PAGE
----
It is important to note that this "trend" (not a small group but rather a new type of fashion), was expressed by the exhibition Different repetition, undoubtedly premonitory, which Renato Barilli organised at the Studio Macroni in Milan in 1974, dealing with experiences, all treated as historical re-interpretation, that extend from the conceptual to the minimal, from pop art to figurative art, including hyper-realism. But this backward glance was not only typical of Italy. German art was also embarking on a sort of internal "review" which was probably necessary, and there were equally significant experiences such as that of the Normal  group made up of Peter Angermann, Jan Knap and Milan Kunc in 1979 (we should point out that three artists each worked in his native town, Nuremberg, New York and Cologne), which "has been of enormous importance for the influence they have had on pseudo-naif graphics... From the start the trio strove towards figurative art, because they wanted to be a reflection of "normal" life. The narrative work of the Normal group radiated naiveté with reminiscences of illustrated books and since they regarded something that was popular with the masses, they brought the contemporary conception of art into question. The Normal group attracted people's attention with paintings resembling advertising positioned in public places, in Bonn, Dusseldorf, Paris and even New York during the Times Square Show. In most of these paintings the group showed how it would have preferred to depict the world: a calm, sunny landscape, a church and a mother and child. They wanted to remind the inhabitants of large cities of values that they might have forgotten." (1)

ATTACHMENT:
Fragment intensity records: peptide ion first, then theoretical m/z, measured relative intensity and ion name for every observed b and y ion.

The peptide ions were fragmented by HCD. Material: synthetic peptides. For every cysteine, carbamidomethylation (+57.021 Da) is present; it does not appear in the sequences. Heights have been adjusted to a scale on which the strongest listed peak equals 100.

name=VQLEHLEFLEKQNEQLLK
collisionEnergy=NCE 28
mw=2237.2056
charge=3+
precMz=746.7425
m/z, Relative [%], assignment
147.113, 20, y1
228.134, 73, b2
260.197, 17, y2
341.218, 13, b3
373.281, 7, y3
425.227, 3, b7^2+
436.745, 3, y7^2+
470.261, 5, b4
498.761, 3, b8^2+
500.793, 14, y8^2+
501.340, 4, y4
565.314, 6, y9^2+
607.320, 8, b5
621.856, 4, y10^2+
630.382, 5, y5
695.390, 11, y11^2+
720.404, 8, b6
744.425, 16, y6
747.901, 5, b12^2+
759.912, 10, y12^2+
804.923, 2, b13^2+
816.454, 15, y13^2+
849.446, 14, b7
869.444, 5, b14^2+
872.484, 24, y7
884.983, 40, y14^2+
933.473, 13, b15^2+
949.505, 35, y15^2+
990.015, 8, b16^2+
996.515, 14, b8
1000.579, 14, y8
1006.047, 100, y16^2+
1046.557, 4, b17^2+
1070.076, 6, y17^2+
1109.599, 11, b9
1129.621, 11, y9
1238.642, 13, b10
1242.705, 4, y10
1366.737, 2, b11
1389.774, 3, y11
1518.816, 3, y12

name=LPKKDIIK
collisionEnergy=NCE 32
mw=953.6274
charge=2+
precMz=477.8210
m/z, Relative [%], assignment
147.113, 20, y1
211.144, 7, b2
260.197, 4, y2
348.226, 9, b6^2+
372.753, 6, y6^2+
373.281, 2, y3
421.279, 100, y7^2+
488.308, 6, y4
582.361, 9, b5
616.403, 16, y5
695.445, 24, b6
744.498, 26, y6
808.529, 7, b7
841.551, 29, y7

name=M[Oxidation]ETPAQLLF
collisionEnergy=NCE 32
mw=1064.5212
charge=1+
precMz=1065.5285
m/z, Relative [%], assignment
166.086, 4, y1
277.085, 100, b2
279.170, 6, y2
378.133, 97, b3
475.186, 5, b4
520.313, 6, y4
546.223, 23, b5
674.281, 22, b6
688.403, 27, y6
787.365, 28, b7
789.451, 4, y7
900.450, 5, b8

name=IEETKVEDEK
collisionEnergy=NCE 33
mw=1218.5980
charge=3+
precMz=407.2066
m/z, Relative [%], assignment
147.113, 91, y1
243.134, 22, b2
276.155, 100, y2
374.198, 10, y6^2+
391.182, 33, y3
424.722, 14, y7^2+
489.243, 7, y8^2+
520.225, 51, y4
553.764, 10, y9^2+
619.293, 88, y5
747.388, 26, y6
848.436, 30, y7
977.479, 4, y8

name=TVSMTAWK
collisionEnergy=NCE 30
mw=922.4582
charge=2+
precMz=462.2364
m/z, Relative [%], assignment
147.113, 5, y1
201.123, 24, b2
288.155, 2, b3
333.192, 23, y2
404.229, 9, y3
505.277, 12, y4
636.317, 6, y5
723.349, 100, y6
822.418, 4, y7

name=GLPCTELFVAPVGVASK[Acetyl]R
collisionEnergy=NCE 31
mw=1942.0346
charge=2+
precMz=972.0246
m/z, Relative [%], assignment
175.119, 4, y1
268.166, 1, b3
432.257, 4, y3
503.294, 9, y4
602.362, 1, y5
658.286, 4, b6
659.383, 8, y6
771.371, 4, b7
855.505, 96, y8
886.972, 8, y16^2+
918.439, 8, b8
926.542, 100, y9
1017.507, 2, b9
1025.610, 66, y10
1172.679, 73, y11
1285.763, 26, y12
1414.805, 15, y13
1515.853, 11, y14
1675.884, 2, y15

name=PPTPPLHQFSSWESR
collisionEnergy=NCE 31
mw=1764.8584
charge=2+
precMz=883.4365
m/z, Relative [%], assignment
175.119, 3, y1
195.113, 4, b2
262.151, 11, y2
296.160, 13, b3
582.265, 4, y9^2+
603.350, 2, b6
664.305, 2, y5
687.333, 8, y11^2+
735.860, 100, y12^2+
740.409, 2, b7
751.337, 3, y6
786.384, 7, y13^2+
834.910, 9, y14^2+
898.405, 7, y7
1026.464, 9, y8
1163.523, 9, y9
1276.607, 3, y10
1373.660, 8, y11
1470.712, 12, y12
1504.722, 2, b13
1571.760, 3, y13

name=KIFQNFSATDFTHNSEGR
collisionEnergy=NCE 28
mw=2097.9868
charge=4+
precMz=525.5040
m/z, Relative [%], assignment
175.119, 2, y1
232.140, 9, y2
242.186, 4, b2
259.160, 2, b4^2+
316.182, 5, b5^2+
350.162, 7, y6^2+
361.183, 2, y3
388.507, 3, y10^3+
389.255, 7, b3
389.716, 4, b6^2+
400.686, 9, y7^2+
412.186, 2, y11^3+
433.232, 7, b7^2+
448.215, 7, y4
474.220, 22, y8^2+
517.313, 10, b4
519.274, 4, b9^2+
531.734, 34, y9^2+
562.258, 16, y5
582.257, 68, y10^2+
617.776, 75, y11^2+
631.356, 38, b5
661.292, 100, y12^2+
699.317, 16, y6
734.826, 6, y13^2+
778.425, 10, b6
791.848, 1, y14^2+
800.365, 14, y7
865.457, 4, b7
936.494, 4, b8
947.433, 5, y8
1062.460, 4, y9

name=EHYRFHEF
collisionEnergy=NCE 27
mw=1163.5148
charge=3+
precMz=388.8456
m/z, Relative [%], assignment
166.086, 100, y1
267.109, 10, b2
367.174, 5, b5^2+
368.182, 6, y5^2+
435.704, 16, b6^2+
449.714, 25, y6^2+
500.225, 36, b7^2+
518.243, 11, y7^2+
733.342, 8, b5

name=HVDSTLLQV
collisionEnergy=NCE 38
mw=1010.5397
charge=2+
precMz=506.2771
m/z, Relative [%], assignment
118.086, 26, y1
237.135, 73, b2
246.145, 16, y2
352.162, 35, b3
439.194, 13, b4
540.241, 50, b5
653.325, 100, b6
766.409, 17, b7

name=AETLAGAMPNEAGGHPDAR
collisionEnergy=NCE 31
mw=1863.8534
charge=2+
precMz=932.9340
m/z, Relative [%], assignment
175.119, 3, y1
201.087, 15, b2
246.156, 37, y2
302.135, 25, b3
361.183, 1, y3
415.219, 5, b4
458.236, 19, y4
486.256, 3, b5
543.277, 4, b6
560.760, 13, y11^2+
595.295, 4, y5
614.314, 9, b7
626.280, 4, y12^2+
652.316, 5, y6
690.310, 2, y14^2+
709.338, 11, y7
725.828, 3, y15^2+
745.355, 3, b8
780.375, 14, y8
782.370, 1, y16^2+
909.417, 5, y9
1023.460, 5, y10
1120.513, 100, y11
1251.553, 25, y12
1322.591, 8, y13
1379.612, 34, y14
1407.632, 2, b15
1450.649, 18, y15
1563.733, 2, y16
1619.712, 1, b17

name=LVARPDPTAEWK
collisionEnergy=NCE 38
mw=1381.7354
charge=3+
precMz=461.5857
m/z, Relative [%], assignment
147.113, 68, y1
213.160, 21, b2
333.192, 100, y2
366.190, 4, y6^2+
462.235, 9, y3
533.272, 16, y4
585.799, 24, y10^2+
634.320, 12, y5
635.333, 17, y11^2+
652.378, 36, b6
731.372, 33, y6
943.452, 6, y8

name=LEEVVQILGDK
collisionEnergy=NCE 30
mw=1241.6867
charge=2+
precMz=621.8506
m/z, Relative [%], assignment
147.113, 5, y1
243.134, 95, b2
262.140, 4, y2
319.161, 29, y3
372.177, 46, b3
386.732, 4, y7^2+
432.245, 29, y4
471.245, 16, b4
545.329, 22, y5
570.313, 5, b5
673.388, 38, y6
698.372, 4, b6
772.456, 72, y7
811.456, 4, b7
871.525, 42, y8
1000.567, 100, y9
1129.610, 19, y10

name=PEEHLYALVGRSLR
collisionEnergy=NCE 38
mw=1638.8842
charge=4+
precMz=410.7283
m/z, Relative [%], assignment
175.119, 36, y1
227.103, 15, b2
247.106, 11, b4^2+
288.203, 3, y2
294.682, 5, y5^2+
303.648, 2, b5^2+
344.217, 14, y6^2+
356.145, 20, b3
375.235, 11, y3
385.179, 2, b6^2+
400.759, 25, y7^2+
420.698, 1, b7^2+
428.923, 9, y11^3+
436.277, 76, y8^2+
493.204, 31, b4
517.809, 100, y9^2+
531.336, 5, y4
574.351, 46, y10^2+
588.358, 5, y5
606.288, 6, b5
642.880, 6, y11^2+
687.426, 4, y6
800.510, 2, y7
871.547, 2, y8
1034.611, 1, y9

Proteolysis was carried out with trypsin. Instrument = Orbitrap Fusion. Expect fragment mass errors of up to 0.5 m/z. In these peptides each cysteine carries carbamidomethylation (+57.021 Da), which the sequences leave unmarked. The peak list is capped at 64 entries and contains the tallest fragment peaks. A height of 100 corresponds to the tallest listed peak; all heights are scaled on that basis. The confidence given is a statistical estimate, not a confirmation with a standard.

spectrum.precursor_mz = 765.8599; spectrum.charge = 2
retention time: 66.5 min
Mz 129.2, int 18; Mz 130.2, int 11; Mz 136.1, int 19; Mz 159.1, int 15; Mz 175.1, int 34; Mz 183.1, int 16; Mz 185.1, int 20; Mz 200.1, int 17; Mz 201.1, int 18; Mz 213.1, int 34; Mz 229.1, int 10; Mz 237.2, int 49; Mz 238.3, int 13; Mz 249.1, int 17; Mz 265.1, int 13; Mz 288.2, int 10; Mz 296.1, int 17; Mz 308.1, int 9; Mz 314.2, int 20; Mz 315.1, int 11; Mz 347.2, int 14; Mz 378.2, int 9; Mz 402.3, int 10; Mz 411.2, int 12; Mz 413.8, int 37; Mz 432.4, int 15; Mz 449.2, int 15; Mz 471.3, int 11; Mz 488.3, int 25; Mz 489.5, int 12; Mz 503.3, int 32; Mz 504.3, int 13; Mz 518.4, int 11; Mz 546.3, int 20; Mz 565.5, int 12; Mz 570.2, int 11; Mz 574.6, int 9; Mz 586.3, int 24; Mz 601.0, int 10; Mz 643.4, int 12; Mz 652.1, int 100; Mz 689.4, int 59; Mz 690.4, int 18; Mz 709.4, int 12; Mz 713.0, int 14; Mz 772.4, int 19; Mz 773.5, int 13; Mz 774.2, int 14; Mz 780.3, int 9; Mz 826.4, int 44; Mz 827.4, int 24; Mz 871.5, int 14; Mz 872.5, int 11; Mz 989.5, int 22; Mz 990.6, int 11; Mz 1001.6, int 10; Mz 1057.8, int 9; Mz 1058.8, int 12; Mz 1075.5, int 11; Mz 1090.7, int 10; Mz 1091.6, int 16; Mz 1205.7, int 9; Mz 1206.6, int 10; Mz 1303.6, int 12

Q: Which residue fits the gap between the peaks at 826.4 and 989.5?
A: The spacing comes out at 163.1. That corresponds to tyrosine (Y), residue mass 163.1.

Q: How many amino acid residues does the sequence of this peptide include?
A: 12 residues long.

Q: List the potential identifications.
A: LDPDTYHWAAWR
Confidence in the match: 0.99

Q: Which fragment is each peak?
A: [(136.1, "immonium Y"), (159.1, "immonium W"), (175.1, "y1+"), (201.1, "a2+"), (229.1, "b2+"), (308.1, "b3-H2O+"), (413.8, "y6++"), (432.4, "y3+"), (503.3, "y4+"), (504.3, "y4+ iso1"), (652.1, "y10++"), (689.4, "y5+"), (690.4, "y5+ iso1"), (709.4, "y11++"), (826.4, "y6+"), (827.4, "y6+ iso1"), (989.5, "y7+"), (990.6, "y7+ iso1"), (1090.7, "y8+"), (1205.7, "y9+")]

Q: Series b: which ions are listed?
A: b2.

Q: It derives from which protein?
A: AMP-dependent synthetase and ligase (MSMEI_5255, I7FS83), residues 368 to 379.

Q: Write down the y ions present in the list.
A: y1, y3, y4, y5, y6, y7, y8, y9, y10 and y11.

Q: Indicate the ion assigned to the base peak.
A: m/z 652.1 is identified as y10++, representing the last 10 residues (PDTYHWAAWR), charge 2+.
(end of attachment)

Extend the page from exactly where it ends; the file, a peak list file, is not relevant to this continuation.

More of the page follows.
Why did an artist like Jan Knap, who had established himself in a climate of renewed interest in traditional painting, immediately focus his work or the representation of sacred subject?
      The answer that springs to mind is the title of a work by Gianmarco Montesano, because "the heart of art is Catholic': "The Sacred Heart, Catholic iconography, and pictures c saints represent the only true therapy capable of saving the soul of Europe from the banality of mass ecstasy. Great Repressed, trivialised meaning, rejection and risk, ontological separation and a state of war, factious truth, tension, the Passion and the Cross: this is the Catholic Heart of Art. An Art which has finally found its capital A again." (2) And to underline this, an intelligent, provocative comment by Marco Cingolani: "sometimes while I am giving a lecture, if I see that the audience is half asleep, I say with granite-like certainty that painting is a Catholic matter. That wakes them up, they stop yawning and start to argue, even to insult me. Everyone, and I mean everyone praises primitive graffiti, Eastern attention to detail, or unknown Greek painting. A painter I respect actually wrote me a furious letter, saying he could not understand how an artist could rehabilitate the Inquisition. I find these discussions entertaining, because in our artistic world there are few things that annoy people like Catholicism, bringing out an obtuse ness and cultural blinkers that are truly embarrassing." (3)